- latitude / rs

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Weekend Racing Wrap-up

May 18, 2009 – The Bay and Beyond

Eos & Personal Puff
The Knarr Eos threatens to sail over the top of the Melges 24 Personal Puff at San Francisco YC's Elite Keel Regatta. Actually, that might not be totally accurate, but it looks cool anyway! Photo Latitude / JR
© 2017 Latitude 38 Media, LLC

After a couple slow weeks, the racing schedule exploded this past weekend. Locally, the Singlehanded Sailing Society's Singlehanded Farallones Race drew 68 monohulls in six divisions plus seven multihulls for the 58-miler 'round the rockpile. Keep an eye on the preceding link for the results, which weren't available as of this writing. The same goes for San Francisco YC's Elite Keel Regatta, which saw the Melges 24s, J/24s, Knarrs, Etchells and Express 27s take to the Circle for two days of racing.

Mayhem
Ashley Wolfe's Farr 52 Mayhem laid the smack-down on IRC A at St. Francis YC's Stone Cup. Photo Latitude / JR
© 2017 Latitude 38 Media, LLC

On the Central Bay, 17 IRC boats — four more than last year — in two divisions, joined 23 J/105s and eight J/120s for the four races that constituted St. Francis YC's Stone Cup. With some fresh, IRC-friendly mods, Ashley Wolfe's Farr 52 Mayhem posted a 1-1-2-5 to take the first in IRC A by a point over Dan Woolery's King 40 Soozal. John Siegel's Wylie 42 Scorpio, the division's slowest-rated boat, finished one point further back. In IRC B, Gerry Sheridan's Elan 40 Tupelo Honey strung together three bullets and a second and finished five points clear of Gary Massari's Beneteau 40.7 Phantom Mist. Gerry Brown's Farr 38 Mintaka 4 took third. In the J/105s, Scooter Simmons' Blackhawk posted two bullets en route to a six-point win over Rolf Kaiser's Donkey Jack. Jason Woodley, Scott Whitney and Jon Titchener's Risk finished another six points back to take third. In the J/120s the usual suspects populated the top three, with Barry Lewis and the Chance gang finishing a point clear of Steve Madeira's Mr. Magoo, which finished two points clear of John Wimer's Desdemona.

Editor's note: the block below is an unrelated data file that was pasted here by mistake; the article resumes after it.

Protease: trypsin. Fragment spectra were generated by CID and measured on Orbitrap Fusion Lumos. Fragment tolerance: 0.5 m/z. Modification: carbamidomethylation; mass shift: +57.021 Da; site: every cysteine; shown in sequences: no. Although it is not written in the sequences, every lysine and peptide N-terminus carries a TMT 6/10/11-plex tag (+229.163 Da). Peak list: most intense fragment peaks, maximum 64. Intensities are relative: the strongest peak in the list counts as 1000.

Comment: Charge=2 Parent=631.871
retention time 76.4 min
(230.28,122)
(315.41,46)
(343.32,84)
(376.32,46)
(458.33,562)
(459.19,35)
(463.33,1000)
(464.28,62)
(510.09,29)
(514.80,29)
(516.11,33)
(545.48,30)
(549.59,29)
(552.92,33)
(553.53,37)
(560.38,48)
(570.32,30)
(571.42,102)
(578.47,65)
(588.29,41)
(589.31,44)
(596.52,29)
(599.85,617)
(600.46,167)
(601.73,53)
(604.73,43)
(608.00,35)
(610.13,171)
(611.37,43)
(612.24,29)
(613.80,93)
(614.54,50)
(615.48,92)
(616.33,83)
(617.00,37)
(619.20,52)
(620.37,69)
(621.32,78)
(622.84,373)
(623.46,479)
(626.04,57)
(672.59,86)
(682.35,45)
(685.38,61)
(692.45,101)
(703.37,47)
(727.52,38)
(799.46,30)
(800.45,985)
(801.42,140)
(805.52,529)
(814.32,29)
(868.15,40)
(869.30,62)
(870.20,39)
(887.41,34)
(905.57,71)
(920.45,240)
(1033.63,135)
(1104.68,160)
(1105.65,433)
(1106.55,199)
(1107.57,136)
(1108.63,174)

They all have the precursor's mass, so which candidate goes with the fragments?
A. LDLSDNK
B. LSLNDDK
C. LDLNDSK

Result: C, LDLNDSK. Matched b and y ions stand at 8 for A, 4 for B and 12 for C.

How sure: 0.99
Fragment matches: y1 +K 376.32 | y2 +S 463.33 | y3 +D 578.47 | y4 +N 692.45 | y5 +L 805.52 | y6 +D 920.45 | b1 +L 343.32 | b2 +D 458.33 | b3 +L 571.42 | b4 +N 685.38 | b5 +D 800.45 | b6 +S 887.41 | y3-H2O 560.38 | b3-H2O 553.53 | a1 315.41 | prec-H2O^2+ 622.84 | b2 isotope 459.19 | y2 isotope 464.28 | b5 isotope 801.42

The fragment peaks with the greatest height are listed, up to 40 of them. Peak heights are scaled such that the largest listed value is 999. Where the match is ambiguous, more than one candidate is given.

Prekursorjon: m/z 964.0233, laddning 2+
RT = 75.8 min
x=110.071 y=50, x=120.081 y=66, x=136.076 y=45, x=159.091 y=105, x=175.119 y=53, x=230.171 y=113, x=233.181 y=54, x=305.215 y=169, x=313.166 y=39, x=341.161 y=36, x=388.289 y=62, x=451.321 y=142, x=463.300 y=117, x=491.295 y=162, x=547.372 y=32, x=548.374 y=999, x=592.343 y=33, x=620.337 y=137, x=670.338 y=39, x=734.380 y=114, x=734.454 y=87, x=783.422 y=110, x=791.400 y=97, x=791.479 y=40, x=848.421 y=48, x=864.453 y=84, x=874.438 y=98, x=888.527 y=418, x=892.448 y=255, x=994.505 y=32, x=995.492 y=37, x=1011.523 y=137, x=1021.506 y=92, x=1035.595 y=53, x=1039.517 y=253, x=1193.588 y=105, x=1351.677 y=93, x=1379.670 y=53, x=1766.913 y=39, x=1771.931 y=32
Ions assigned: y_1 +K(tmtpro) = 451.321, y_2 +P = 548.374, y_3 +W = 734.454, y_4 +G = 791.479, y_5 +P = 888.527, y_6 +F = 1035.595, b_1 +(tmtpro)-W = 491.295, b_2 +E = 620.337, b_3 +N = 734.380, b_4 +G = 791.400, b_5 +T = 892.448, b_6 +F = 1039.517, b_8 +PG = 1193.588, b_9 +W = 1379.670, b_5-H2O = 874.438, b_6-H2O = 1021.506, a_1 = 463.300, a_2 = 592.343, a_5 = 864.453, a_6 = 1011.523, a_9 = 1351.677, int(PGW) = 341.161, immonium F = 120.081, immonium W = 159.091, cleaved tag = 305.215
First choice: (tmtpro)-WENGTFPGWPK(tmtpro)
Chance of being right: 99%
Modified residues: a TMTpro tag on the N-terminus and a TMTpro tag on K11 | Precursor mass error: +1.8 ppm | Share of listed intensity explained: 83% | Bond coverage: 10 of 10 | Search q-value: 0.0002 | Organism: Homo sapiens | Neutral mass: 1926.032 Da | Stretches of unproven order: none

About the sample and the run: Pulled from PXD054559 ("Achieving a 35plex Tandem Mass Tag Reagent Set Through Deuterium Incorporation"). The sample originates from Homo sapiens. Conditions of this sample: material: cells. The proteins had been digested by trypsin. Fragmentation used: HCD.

Volvo Start
Ken Read's Puma was able to shake itself free of this sandwich job to squirt to the front of the pack on Leg 7 of the Volvo Ocean Race. © 2017 Coreen Schmidt

A little further afield, the seventh leg of the Volvo Ocean Race left Boston for Galway, Ireland, on Saturday. Since then, the fleet has had to deal with just about every obstacle you'd ask not to be subjected to. From the sticky fog that's resulted in some near misses with cargo ships and fishing boats as well as hook-ups with daggerboard-slicing lobster pots, to the temperatures that prompted the skipper of Ericsson 3, hardened Swede Magnus Olsson, to declare, "This is crazy. I have seven layers of clothing on and I’m still cold. I think and hope it will not be this cold for more than two days. If it takes any longer, I don't know how to survive." While Olsson's hyperbolic remark prompted his crew — which also fortunately survived a low-speed collision with a whale — to dub him a "drama queen," the worst may be yet to come as the boats still haven't reached the Labrador current and a massive, mandatory ice exclusion zone. With 171 miles to go until the leg's only scoring gate, Ken Read's Puma is leading the fleet, with the top five boats all within seven miles of each other.